“We’re thrilled to welcome George to the team,” said Ian Black, partner at Ian Black Real Estate. “His experience on the financing side of the industry is a valuable add-on to our existing skill set and will go a long way in providing our clients with the highest level of service available.”

Leveraging Kruse’s expertise in the finance industry will allow the IBRE team to better assess opportunities for clients and maximize their investment potential.

Previously, Kruse spent more than seven years as the sole managing director of Vesta Equity, LLC, a private real estate investment fund based in Sarasota. Under his leadership, Vesta made over $200 million in small balance senior and equity investments nationwide. He also oversaw both the lending and investment divisions and structured the fund’s capital deployment strategies.

Prior to that, he served as an Investment Officer at CapitalSource Finance in both the New York and Orlando offices. At CapitalSource, Kruse was directly involved in over $600 million in commercial loan and hypothecation line transactions.

Kruse earned his bachelor’s degree in finance and management from the University of Florida and his Master of Business Administration from Columbia Business School. He recently obtained his Florida Real Estate license.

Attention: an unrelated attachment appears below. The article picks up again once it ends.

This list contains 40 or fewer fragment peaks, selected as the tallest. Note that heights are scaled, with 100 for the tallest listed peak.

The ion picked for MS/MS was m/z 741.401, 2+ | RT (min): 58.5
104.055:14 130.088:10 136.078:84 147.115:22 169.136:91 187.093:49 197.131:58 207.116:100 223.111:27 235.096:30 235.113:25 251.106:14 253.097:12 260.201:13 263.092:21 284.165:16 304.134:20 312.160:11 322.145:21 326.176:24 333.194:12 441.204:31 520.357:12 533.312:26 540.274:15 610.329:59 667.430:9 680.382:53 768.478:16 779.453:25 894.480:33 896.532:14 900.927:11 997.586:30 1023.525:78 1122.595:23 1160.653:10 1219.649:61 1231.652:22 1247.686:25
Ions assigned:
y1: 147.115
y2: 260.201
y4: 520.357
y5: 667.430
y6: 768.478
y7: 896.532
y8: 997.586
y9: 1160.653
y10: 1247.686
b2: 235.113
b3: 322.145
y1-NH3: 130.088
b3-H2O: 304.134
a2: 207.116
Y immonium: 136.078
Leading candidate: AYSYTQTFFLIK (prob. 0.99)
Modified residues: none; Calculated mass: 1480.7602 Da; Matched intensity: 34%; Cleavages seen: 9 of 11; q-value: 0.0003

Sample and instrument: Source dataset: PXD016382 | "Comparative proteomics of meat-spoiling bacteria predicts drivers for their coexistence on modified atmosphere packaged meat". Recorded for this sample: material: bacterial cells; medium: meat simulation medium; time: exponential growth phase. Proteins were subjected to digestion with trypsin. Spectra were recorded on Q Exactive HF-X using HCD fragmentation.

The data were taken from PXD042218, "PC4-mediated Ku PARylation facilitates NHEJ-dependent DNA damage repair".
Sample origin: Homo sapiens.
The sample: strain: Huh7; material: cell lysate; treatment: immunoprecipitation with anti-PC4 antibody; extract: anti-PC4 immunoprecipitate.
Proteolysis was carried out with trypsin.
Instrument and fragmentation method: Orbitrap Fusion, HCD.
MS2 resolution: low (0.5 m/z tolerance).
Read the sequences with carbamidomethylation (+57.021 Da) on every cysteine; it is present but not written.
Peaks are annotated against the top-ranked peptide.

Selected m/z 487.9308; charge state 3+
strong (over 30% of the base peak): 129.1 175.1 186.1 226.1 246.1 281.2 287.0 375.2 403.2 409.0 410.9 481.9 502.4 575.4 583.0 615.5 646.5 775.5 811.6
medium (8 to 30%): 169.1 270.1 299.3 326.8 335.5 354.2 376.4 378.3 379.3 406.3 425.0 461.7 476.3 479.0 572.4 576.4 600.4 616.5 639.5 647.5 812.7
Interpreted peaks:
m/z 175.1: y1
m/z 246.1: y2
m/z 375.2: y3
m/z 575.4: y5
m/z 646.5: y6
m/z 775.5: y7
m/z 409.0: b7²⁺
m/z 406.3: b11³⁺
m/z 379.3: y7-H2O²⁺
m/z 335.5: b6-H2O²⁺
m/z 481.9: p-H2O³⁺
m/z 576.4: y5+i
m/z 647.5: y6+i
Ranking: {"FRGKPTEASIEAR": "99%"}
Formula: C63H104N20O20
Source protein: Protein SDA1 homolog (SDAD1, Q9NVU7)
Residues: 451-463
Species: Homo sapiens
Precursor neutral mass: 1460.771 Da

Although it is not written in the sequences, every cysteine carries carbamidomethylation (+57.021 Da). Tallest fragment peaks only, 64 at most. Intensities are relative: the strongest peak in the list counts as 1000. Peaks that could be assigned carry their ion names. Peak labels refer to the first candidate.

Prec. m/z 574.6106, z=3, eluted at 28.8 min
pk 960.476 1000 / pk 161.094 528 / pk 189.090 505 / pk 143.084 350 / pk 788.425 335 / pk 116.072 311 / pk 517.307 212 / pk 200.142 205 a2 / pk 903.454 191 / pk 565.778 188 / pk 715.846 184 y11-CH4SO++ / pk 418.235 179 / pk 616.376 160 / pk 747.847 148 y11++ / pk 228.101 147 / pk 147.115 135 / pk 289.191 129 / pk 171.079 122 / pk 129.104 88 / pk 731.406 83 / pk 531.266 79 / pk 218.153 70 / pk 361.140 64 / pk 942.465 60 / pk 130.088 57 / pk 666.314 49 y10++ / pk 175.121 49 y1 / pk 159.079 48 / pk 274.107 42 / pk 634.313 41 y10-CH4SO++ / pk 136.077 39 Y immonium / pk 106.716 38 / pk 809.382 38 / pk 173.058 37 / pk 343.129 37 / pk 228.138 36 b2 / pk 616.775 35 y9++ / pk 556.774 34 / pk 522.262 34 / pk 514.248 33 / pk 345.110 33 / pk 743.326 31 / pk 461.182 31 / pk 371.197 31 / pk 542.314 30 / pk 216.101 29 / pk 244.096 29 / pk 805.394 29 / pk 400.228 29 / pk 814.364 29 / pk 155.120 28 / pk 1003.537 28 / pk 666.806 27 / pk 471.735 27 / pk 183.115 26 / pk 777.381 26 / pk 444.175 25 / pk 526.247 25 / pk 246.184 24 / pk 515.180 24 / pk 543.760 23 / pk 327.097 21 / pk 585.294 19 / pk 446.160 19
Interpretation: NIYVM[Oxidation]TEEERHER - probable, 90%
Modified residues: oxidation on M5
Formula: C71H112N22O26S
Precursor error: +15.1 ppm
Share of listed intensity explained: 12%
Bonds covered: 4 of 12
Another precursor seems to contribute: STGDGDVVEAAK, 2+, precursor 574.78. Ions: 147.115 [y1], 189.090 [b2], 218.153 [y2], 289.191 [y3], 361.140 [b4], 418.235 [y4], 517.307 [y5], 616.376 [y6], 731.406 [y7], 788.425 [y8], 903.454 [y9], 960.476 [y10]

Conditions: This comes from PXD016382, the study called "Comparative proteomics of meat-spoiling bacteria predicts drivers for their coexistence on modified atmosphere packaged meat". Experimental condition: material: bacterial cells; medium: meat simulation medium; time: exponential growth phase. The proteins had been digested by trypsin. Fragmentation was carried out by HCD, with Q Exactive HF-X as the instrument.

“It’s an honor to join the Ian Black team and put my experience in real estate finance to use in this side of the industry,” said Kruse. “I’m looking forward to starting my career as a commercial sales associate and working alongside such a strong team of brokers in the Sarasota market.”

Kruse is currently on the Advisory Board for the University of Florida’s Masters of Science in Real Estate (MSRE) program, as well as the Board of the Columbia University Club of Sarasota. He is a member of the International Council of Shopping Centers (ICSC) and the Sarasota Commercial Investment Division (CID), and is regularly asked to moderate and sit on panels about private commercial financing.

About Ian Black Real Estate
Ian Black Real Estate (IBRE) is a boutique commercial real estate brokerage firm located in Sarasota, Fla. The firm is one of the largest commercial brokerage firms in Southwest Florida and boasts a deep knowledge of the commercial real estate market in Sarasota and Manatee counties and the surrounding area. For more information, visit ian-black.com.

Click here for original press release

Is a correction in commercial retail coming?  If so, when?

  


By Natalie Dolce via Globe St

VEGAS—It is that time of year again and GlobeSt.com ramps up its retail coverage in preparation for RECon, the International Council of Shopping Centers’ sprawling annual get-together. As more than 30,000 attendees prepare to descend on the Las Vegas Convention Center for this year’s edition, GlobeSt.com sat down recently some key attendees and retail experts to discuss some expectations for the upcoming event.
Chris Wilson, EVP and southwest retail brokerage lead of JLL, tells GlobeSt.com that this year, he expects to see a high degree of speculation regarding where we are in the real estate cycle. “I expect to hear and be part of discussions that are not if a correction is coming but when,” he says. “I hope to gain some insight as to how hard the landing might be and what may cause the correction.”